Page Banner

United States Department of Agriculture

Agricultural Research Service

Title: Non-Chemical Alternatives for Dried Fruits and Nuts: Issues and Opportunities

Author
item Johnson, Judy

Submitted to: Methyl Bromide Alternatives and Emissions Research Conference Proceedings
Publication Type: Abstract Only
Publication Acceptance Date: September 1, 2004
Publication Date: November 1, 2004
Citation: Johnson, J.A. 2004. Non-chemical alternatives for dried fruits and nuts: issues and opportunities. Methyl Bromide Alternatives and Emissions Research Conference Proceedings. Oct 31-Nov. 3, 2004. Orlando Florida. p. 74.1-4.

Interpretive Summary: All or nearly all of the almonds, walnuts, pistachios, raisins, prunes, and figs produced in the United States are grown in central California. Each year this large and diverse industry yields 2.5 to nearly 3.5 million metric tons of product, worth about $2 billion. For most of these products, exports are a significant and vital portion of the market. Because these high-value products are often eaten out of hand as snack food, or used in confectionary items, tolerance for the presence of live insects is zero. Consequently, postharvest insects, either field pests that may be found in the harvested product, or insects that infest product while in storage, are a serious problem during marketing. Disinfestation of these pests is necessary for distribution of product to both domestic and foreign markets. Methyl bromide has been the treatment of choice in many cases, because the fumigant is effective, easy to use in numerous applications, and, until recently, relatively inexpensive. While replacing methyl bromide with another fumigant may be the easiest alternative, several non-chemical methods show promise as well, including radio frequency heat treatments, cold storage, modified atmosphere, vacuum treatments, ionizing radiation, mating disruption, microbial insecticides, natural enemies, and combination treatments. Identifying those applications where non-chemical methods may be used requires familiarity with the processing and storage methods as well as the marketing constraints within the industry.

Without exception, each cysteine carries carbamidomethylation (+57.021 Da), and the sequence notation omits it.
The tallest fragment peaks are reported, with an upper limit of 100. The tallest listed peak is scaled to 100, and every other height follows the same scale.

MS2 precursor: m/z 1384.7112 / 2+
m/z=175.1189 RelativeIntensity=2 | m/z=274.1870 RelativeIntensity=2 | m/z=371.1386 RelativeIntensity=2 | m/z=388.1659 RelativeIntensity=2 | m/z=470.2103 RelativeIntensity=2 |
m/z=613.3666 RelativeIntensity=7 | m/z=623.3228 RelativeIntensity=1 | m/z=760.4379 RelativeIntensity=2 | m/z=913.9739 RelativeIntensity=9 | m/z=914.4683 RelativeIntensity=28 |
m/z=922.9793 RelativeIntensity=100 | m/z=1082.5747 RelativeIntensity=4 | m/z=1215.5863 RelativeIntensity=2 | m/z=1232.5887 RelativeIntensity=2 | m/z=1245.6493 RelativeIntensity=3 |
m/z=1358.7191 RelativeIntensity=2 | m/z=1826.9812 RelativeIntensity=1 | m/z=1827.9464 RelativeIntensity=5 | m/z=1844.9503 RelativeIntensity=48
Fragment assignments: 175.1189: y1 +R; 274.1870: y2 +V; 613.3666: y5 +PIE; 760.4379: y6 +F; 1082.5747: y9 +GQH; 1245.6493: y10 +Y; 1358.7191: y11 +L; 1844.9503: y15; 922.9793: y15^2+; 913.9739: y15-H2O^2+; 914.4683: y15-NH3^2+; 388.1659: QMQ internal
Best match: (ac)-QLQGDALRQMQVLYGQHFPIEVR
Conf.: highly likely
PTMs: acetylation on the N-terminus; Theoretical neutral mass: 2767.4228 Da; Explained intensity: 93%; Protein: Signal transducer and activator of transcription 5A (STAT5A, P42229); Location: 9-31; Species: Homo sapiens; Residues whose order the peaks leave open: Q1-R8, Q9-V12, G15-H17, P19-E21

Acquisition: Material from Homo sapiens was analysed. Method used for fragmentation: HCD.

Technical Abstract: All or nearly all of the almonds, walnuts, pistachios, raisins, prunes, and figs produced in the United States are grown in central California. Each year this large and diverse industry yields 2.5 to nearly 3.5 million metric tons of product, worth about $2 billion. For most of these products, exports are a significant and vital portion of the market. Because these high-value products are often eaten out of hand as snack food, or used in confectionary items, tolerance for the presence of live insects is zero. Consequently, postharvest insects, either field pests that may be found in the harvested product, or insects that infest product while in storage, are a serious problem during marketing. Disinfestation of these pests is necessary for distribution of product to both domestic and foreign markets. Methyl bromide has been the treatment of choice in many cases, because the fumigant is effective, easy to use in numerous applications, and, until recently, relatively inexpensive. While replacing methyl bromide with another fumigant may be the easiest alternative, several non-chemical methods show promise as well, including radio frequency heat treatments, cold storage, modified atmosphere, vacuum treatments, ionizing radiation, mating disruption, microbial insecticides, natural enemies, and combination treatments. Identifying those applications where non-chemical methods may be used requires familiarity with the processing and storage methods as well as the marketing constraints within the industry.

Last Modified: 12/18/2014
Footer Content Back to Top of Page